• The failure of the University’s Board of Trustees to have reporting mechanisms in place to ensure disclosure of major risks to the University
  • A President who discouraged discussion and dissent
  • A lack of awareness of child abuse issues, the Clery Act that requires all colleges and universities that participate in federal financial aid programs to keep and disclose information about crime on and near their respective campuses
  • A lack of whistleblower policies and protections
  • A culture of reverence for the football program that is ingrained at all levels of the campus community


Former Penn State President Graham Spanier is quoted as saying in an interview about how the University worked that “honesty, integrity and always doing what was in the best interests of the university (italics added) was how everyone agreed to operate and …”we’ve always operated as a family. Our personal and social and professional lives were all very intertwined.

At Penn State a culture existed that placed the interests of the University, as perceived by its leadership, ahead of the interests of the abused children and the public trust. The tone that was set by Paterno and Spanier was one of the cover-up of potentially damaging information about the institution and its football program.

The culture of an organization should be built on ethical values such as honesty, integrity, trust, responsibility and accountability. While Penn State may have espoused to follow such principles, the reality was its actions did not match these stated goals of behavior.


Leaders of organizations who may be successful at what they do and see themselves as ethical and moral still cultivate a collection of what Max Bazerman and Ann Trebrunsel call blind spots. Blind spots refers to the gap between who you want to be and the person you actually are. In other words, most of us want to do the right thing – to act ethically – but internal and external pressures get in the way.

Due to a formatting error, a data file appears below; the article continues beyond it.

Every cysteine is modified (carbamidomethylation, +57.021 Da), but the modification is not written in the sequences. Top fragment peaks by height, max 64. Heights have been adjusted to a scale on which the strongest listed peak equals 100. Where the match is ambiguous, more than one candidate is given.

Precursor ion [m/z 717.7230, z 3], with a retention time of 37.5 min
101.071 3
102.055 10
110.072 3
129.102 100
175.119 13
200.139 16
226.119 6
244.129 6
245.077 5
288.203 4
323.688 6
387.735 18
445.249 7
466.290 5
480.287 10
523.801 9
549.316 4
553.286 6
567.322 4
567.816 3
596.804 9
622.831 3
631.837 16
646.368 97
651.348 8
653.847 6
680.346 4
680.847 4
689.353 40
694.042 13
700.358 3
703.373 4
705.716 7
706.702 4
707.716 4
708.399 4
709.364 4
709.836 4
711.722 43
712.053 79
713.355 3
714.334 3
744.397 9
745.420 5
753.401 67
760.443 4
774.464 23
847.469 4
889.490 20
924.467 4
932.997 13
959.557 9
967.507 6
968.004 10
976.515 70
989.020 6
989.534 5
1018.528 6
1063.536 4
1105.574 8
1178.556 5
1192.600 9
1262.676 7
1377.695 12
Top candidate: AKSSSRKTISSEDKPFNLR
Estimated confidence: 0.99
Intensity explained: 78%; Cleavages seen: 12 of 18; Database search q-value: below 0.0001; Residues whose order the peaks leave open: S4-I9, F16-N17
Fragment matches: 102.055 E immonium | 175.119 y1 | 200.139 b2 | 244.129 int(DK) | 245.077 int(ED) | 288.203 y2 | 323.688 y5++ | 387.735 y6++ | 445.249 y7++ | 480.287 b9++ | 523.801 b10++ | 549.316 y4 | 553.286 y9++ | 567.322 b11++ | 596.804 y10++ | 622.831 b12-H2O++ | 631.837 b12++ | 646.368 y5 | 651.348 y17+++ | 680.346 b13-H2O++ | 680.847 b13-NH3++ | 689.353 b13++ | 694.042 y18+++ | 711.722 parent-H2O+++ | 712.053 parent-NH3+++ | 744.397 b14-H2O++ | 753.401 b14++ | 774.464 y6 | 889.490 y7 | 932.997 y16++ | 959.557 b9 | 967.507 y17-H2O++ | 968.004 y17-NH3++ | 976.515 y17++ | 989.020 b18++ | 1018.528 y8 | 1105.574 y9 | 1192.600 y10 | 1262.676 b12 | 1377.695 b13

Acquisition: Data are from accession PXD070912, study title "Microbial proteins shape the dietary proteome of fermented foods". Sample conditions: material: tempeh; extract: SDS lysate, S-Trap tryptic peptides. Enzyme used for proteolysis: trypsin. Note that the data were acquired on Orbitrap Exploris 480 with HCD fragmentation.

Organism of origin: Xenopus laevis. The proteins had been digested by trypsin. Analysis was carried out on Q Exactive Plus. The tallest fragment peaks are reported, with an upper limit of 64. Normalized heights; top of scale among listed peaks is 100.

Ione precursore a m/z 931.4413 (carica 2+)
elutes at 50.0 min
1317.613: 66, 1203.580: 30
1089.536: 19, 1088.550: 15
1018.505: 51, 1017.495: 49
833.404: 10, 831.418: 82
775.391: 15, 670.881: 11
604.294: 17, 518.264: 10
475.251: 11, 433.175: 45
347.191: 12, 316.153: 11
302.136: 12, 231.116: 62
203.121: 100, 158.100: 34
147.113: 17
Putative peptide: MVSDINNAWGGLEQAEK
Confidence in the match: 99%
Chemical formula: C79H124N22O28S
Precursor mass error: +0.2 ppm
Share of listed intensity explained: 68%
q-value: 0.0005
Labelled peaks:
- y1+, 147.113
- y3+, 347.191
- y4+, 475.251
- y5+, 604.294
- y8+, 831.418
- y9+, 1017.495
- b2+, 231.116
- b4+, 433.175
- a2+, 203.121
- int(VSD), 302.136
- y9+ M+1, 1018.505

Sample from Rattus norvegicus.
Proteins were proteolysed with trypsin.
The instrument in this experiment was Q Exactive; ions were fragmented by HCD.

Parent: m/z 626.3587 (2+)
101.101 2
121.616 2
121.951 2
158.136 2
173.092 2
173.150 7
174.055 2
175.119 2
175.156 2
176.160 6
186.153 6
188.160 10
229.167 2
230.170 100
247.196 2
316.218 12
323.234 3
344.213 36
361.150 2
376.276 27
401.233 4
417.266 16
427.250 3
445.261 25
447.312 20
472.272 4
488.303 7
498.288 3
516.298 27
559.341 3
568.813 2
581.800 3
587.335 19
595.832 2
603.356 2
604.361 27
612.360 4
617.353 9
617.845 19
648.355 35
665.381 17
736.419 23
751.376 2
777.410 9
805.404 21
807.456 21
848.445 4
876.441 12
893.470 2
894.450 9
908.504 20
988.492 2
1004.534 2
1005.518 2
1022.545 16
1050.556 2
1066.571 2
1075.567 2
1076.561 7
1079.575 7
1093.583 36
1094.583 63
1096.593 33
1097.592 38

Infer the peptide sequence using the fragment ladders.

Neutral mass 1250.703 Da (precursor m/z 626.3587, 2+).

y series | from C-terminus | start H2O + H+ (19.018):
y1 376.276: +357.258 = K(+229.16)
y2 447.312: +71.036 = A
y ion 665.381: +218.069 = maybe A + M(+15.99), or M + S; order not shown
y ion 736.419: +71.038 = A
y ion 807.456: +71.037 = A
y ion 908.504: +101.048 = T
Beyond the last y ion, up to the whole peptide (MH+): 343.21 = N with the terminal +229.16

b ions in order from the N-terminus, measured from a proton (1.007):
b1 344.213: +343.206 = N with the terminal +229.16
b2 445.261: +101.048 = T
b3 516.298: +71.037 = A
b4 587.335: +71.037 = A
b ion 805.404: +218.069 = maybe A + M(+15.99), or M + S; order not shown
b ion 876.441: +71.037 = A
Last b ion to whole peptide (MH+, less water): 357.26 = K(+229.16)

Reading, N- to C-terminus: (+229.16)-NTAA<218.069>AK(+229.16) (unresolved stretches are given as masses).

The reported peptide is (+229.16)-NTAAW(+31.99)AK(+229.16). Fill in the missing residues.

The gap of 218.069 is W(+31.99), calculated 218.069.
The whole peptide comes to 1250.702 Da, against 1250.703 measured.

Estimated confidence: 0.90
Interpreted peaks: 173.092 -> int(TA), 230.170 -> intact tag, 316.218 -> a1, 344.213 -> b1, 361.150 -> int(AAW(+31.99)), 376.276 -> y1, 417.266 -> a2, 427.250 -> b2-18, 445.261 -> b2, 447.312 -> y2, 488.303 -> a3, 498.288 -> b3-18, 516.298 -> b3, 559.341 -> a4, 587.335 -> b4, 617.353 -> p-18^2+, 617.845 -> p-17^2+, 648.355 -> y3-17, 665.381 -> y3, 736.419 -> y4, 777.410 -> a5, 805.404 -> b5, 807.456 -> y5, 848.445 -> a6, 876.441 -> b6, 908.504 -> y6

The authors attribute blind spots to the concept of bounded ethicality, that is, psychological processes that lead even good people to engage in ethically questionable behavior that contradicts their own preferred ethics. As in the Penn State situation, bounded ethicality comes into play when individuals make decisions that harm others even though that harm is inconsistent with these decision makers’ conscious beliefs and preferences.   

The moral of the Penn State saga is not to allow one’s loyalties to others and an institution get in the way of doing the right thing. The Penn State officials acted as if ethics is situational and in that situation it was more important to protect the image of the university than put an end to and prosecute child abuse.

A person who acts wrongly in one instance out of greed or self-interest forfeits the right to call him or herself an ethical person. That doesn’t mean all of us do the right thing all the time. But what it does mean is we aspire to do the right thing; we know the difference between right and wrong; and we act accordingly.

Blog posted by Steven Mintz, aka Ethics Sage, on November 7, 2012